Walt Smith, Gov. Reagan bodyguard, former Sonoma County air traffic control manager, Marine veteran, dies at 72
Through Walt Smith’s bold and richly accomplished life, he fought and was badly wounded as a teenage Marine in Vietnam. He risked his life flying fire-attack bombers and the Sonoma County Sheriff’s helicopter.
He was an armed bodyguard for California Gov. Ronald Reagan. He enlisted in the California Army National Guard and rose to the rank of brigadier general.
He fed and worked to protect giraffes and zebras and other exotic wildlife at the Safari West preserve northeast of Santa Rosa and he oversaw federal air-traffic control operations across a vast swath of the western U.S.
A genial, top-of-class sort, Smith took to each challenge and adventure with the same wonder that fueled his childhood fascination with flying things and his foraging through the Old West town and Hollywood memorabilia museum that his father, George Smith, built near Graton.
Reflecting on his survival of perilous situations and his full life, he once told The Press Democrat, “My guardian angel did a fine job. It’s been pretty exciting.”
Smith died Feb. 10 in Idaho, home to him and his wife, Lois, since his retirement in 2007. He was 72.
When he stepped back from daily work as a regional leader of the Federal Aviation Administration at age 58, he left an office in the San Francisco International Airport tower with glass all around and a million-dollar view. He stayed active as an international projects consultant with a Virginia-based air-traffic and aerospace consulting firm until just a couple of years ago.
To the end, Smith – sturdy, beaming and 6-foot-2 – sustained a love affair with flying machines. It began in the late 1950s, when he was country kid on his family’s apple ranch on west Sonoma County’s Frei Road, near the Laguna de Santa Rosa.
“Really young, Walt would climb to the top of this Douglas fir in front of the house and for hours would just watch airplanes go by,” said one of his brothers, Guy Smith.
Most of those aircraft were on approach at the former World War II Army Airfield that following the war reverted to the Sonoma County Airport.
Guy Smith, who lives still on the family ranch that includes his late father’s Georgetown western set and collection of Hollywood artifacts, was sharing a bedroom with Walt, three years his senior, when Walt took a pencil to the ceiling.
“He meticulously drew an F-4 Phantom (fighter-bomber),” Guy Smith said.
Walt Smith, who was 4 when parents George and Joyce Smith moved their family from Southern California to the ranch outside of Graton, hadn’t been a teenager long when he got a job washing airplanes for a flight school at the county airport. Flight instructor Jim Alford offered to reward him with airplane rides.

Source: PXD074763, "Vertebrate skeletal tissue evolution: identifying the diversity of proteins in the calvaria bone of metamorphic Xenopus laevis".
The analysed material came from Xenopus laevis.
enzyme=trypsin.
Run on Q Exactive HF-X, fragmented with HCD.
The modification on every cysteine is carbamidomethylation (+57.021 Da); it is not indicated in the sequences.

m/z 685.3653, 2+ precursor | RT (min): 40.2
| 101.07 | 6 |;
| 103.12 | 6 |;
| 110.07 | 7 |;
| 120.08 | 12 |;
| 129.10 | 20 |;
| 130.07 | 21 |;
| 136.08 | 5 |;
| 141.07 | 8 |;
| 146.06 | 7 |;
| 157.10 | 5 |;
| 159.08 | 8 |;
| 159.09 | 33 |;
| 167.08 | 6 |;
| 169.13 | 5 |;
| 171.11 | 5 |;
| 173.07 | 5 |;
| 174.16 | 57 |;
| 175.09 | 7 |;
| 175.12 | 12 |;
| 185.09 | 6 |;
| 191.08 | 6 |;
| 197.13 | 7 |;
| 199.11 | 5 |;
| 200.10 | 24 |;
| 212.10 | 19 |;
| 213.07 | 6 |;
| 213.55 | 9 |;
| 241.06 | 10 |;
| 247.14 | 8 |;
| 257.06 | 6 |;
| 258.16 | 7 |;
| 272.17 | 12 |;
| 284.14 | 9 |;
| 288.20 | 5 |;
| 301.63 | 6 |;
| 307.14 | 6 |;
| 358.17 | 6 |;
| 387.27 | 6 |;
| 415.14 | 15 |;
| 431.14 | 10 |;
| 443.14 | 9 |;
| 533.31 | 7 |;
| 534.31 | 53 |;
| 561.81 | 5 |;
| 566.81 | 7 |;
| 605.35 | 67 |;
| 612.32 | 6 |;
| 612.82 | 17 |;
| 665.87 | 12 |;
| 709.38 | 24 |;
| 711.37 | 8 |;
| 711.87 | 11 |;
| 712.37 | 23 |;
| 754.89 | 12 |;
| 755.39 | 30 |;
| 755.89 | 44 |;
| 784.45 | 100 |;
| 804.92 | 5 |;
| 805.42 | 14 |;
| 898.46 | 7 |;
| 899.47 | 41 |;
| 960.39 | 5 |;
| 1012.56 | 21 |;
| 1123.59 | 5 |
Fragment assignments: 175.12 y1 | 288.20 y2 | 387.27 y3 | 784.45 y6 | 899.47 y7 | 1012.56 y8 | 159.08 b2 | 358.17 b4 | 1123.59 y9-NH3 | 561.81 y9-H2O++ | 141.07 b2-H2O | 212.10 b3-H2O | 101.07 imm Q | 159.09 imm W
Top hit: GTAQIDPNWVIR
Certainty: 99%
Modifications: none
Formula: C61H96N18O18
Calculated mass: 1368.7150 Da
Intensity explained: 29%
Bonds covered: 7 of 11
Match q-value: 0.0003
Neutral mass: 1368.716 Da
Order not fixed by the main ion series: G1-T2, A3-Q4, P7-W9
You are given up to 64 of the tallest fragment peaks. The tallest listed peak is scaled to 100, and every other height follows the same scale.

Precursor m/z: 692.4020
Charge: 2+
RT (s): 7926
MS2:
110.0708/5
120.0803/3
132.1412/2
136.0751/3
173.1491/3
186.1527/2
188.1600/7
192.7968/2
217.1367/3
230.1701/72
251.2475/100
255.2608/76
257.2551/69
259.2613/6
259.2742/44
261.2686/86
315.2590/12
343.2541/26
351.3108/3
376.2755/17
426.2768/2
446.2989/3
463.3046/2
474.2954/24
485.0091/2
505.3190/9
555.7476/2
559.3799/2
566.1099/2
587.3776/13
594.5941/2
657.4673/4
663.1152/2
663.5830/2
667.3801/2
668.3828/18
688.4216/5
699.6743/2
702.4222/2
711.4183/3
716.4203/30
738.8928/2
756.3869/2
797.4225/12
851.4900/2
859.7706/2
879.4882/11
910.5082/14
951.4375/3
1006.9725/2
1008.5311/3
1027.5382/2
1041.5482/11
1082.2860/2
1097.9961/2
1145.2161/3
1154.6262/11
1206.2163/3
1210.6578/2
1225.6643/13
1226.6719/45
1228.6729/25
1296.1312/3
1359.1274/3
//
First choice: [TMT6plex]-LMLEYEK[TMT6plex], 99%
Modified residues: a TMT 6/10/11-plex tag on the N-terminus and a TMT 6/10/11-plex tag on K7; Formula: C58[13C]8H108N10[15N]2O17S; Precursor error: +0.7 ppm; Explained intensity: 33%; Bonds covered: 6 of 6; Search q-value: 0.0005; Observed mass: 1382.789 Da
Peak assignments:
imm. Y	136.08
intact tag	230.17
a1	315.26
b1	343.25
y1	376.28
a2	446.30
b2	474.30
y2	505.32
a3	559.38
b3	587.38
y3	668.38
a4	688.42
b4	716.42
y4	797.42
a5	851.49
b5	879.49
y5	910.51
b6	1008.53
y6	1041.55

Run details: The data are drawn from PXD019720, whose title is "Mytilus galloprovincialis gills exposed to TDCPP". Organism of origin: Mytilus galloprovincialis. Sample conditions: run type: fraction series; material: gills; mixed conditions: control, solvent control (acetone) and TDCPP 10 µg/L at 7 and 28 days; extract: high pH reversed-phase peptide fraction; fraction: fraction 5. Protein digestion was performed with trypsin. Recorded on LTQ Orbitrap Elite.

“From that point on,” Smith told The Press Democrat in 2005, “I couldn’t take my bicycle fast enough to the airport.”
He began flight lessons and first flew solo at 16.
“Walt had always wanted to fly,” said friend since childhood Dan O’Connell, now of O’Connell Vineyards. O’Connell said that to fly with Smith was to witness what an aircraft can do with a master at the controls.
Smith was a student at Forestville’s former El Molino High School when he met, in a youth group at Santa Rosa’s Family Life Center, Lois Kiker, then a junior at Santa Rosa High. Smith was 17, Kiker 16. They began dating.
Smith graduated from El Molino in 1967, as the Vietnam War was escalating. Rather than be drafted into the Army he enlisted in the Marine Corps, hoping to become a pilot.
Instead, he was sent to boot camp and then shipped in 1968 to Vietnam.
“I was in combat immediately, from the first day I arrived,” he said in the 2005 interview.
On Aug. 27 of ’68, his platoon came under attack. Marine buddies fell dead all around Smith, and he suffered serious mortar shrapnel wounds.
Lois, then a high-school senior, learned that before he could be flown out of Vietnam he contracted malaria. He was flown for medical treatment to Guam and then to San Diego.
Before Smith was discharged from the Marines he was awarded a Purple Heart Medal for the injuries that put him out of the war.
He returned to Sonoma County, resumed flying and in mid-1969 earned a commercial pilot’s license. The combat veteran was then five months short of 20 years old.
His girlfriend graduated from Santa Rosa High that June. The two of them married a week later.
The rush was on, Lois said, because Walt had been hired to fly firefighting tankers out of Portola.
“There was no way I was going to explain to my parents that I was going along unless we were married,” she said.
Walt Smith flew borate bombers for two fire seasons. “He worked long hours,” said Lois Smith. “They were gone from sunrise to sunset, sometimes for weeks at a time.”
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